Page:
Placenta protectors no match for toxic Strep B pigment

Bacterial weapon pokes holes in immune cells, study in monkeys shows


MICROBIAL MACHETE  A toxic pigment made by Strep B bacteria destroys infection-fighting cells called neutrophils (healthy neutrophil, left; one exposed to a pigmented strain of Strep B, middle; one exposed to a hyperpigmented strain, right).

Boldenow et al/Science Immunology 2016

A type of bacteria that can cause stillbirth and fatal illness in newborns attacks with an unlikely weapon: an orange pigment made of fat.

This pigment mutilates infection-fighting immune system cells, enabling the bacteria — Group B Streptococcus — to quickly cross the placenta and invade the amniotic sac, a new study in monkeys shows. In one case, it took as little as 15 minutes for the bacteria to cross the protective membrane, researchers report October 14 in Science Immunology.

“That’s shocking,” says study coauthor Kristina Adams Waldorf, a specialist in obstetrics and gynecology at the University of Washington in Seattle. “The poor placenta has no time to control the invasion.”

Strep B bacteria are an often harmless part of the gastrointestinal tract and vaginal flora of healthy women. But during pregnancy, the bacteria can cause serious problems, including preterm labor, stillbirth and life-threatening infections.

Previous work led by study coauthor Lakshmi Rajagopal, a microbiologist at Seattle Children’s Research Institute and the University of Washington, found that strains of Strep B isolated from the amniotic fluid of women who went into preterm labor made an orange pigment. Experiments in lab dishes revealed that these pigmented strains were especially good at invading the placenta. But experiments with placental tissue in the lab are often muddied by antibiotics taken by the mother during labor to prevent passing an infection to her baby. And researchers don’t want to conduct invasive tests on pregnant women that could reveal more about such infections. So it was unclear how Strep B infections progressed or how neutrophils, the mother’s immune system cells, responded to the pigment-wielding bacteria.

“Neutrophils are the first line of defense,” says Adams Waldorf. “If a placenta can’t rely on its neutrophils to get rid of infection, it’s really in trouble.”

The researchers studied the progression of infection in macaques, whose pregnancy closely mimics human pregnancy. Ten pregnant monkeys got a strain of Strep B that makes a lot of pigment or a strain that couldn’t make the pigment. (Five additional monkeys got saline solution as a control.)

Two monkeys in the group exposed to pigment-free Strep B had problematic pregnancies. But pregnancies in all the monkeys exposed to pigmented Strep B had problems. Four went into early preterm labor; the fifth had an emergency C-section after researchers found discolored amniotic fluid indicating an infection.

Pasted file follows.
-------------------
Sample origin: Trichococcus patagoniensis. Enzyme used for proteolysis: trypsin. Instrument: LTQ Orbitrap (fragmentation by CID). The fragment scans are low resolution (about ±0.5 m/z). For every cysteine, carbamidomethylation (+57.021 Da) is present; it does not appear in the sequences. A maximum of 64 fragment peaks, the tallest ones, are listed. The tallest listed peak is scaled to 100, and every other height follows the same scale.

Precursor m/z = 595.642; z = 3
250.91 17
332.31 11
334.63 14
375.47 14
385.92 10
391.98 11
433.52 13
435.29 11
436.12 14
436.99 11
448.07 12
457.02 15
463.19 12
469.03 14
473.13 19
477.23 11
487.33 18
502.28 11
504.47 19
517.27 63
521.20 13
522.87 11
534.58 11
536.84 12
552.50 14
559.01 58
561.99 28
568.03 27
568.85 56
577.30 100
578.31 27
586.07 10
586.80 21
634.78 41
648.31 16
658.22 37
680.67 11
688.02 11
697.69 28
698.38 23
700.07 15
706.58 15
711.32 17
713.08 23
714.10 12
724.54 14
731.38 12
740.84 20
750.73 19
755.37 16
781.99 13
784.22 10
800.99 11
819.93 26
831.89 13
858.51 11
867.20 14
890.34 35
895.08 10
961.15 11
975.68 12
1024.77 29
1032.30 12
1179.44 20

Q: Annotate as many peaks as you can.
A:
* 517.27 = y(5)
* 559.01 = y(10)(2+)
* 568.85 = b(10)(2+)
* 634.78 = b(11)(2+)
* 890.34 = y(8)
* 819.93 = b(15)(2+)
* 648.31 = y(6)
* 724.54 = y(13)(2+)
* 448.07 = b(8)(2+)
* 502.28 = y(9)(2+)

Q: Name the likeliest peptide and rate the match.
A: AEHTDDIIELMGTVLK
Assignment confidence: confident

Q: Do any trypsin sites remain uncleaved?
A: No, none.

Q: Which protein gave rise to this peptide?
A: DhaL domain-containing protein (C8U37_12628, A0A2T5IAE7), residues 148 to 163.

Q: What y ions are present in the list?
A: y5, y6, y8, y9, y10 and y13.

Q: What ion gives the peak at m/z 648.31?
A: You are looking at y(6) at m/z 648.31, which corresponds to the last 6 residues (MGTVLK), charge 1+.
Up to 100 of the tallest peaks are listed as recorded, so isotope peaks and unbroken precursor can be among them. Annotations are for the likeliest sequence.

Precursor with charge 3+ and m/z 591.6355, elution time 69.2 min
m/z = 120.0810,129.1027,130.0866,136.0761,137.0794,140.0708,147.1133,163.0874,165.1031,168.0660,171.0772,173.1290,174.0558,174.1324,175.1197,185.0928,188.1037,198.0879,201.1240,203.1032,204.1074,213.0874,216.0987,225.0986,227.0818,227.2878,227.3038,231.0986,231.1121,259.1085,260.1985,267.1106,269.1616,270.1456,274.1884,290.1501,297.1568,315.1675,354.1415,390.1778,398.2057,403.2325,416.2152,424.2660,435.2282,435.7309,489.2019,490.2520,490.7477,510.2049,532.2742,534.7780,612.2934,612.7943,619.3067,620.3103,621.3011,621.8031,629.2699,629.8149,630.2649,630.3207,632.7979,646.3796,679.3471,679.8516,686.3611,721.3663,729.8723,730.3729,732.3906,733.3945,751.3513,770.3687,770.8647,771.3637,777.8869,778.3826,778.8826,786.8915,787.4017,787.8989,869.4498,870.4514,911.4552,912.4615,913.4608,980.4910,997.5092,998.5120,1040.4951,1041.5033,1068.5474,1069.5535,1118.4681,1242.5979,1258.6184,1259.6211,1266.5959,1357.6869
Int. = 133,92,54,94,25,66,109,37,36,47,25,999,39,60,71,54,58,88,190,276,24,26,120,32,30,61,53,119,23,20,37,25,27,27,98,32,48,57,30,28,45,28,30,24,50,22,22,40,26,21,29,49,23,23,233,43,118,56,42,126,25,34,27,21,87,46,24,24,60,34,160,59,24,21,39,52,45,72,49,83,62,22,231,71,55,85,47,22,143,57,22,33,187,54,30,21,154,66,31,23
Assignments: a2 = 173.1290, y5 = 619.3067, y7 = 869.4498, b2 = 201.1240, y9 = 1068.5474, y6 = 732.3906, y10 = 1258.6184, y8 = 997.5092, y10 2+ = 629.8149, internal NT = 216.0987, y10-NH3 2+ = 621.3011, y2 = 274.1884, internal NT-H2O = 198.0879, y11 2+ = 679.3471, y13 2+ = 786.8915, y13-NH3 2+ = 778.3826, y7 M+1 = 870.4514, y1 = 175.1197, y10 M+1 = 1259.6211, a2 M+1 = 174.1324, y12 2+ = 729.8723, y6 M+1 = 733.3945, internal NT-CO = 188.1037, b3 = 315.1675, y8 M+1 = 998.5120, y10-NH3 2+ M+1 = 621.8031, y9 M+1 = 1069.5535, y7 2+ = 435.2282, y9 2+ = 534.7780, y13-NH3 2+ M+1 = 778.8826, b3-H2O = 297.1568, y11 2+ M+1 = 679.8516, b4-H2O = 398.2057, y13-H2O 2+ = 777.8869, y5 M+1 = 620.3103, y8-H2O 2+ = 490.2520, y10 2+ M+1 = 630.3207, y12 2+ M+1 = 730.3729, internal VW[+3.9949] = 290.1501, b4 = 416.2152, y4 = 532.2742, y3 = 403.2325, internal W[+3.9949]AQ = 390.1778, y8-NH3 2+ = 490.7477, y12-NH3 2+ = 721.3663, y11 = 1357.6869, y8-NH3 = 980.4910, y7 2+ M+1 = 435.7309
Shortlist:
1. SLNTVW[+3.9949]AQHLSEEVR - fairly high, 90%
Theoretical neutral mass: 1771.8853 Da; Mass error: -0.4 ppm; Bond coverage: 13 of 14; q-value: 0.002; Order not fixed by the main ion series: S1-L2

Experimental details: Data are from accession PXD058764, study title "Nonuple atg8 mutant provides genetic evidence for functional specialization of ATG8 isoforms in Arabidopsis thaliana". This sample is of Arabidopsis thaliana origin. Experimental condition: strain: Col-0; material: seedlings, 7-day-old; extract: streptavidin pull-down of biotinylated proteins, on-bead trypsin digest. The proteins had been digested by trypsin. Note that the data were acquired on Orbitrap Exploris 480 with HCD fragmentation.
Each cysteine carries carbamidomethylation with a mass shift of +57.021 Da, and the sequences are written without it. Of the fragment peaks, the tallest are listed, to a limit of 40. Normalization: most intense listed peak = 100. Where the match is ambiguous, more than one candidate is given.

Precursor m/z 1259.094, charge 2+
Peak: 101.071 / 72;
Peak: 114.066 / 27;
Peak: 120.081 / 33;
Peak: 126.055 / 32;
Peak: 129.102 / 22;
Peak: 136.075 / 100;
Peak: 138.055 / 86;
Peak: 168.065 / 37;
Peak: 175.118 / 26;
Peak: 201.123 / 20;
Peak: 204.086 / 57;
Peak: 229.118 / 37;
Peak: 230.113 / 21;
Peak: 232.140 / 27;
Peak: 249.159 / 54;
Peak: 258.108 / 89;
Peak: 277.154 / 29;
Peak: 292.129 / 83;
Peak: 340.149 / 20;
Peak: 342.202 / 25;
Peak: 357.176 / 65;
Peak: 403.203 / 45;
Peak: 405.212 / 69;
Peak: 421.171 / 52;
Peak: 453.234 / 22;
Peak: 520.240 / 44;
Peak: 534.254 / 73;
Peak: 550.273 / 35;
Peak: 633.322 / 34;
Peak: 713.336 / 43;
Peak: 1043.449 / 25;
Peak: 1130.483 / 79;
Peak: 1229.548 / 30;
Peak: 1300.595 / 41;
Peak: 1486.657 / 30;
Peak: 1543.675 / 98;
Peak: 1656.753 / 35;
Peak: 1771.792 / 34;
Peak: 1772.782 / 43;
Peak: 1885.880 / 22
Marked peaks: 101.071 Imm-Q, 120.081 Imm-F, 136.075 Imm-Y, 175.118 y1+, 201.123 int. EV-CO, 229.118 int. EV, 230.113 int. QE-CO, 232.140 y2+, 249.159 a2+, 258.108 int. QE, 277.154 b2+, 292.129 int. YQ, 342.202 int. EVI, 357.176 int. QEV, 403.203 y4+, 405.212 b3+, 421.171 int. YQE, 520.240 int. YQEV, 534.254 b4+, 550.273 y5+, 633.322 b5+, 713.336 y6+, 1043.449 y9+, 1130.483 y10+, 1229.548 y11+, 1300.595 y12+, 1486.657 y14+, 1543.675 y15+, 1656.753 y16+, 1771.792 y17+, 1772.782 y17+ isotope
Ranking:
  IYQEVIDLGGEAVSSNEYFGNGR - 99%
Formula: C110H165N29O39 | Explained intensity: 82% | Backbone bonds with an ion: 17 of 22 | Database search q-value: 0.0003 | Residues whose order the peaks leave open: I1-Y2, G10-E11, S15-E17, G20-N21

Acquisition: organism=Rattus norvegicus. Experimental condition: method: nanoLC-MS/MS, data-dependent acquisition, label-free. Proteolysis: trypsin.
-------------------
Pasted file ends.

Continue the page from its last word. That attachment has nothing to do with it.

Pathogen-fighting neutrophils flooded the site of infection, but to no avail, the researchers found. Strep B’s pigment, a long chain of fat attracted to cell membranes, quickly poked holes in the neutrophils. Unlike some bacterial weaponry, the pigment “doesn’t make a nice defined hole,” says Rajagopal. “It inserts in random places, disfiguring the membrane.” Neutrophils are known to expel their innards, ensnaring invaders in a mess of DNA and chromatin, but those traps were ineffective against the pigment.

“This is a beautiful, elegant study,” says Maria Gloria Dominguez-Bello of the New York University School of Medicine. The work raises lots of questions, such as how Strep B can go from harmless to dangerous. “Why can we live with such a potential enemy? And how can we avoid the virulent strains?” Dominguez-Bello asks.

Other recent work found that some strains of Strep B emit toxic fluid-filled sacs that are associated with stillbirth in mice (SN: 10/01/16, p. 11), but the pigment seems to be the bacteria’s primary weapon. The discovery suggests vaccine developers need to rethink their strategies, says Rajagopal.

Current Strep B vaccines in development don’t take into account the presence or absence of the toxic pigment. Doing that will be a challenge, Rajagopal says. Most vaccines are made with proteins; the fatty pigment chain isn’t soluble in water, making it difficult to work with. “First we have to make enough that we can tinker with it,” she says. “It’s tricky.”

Editor’s note: This story was updated October 24, 2016, to correct the outcome results of the monkeys given a pigment-free version of Strep B.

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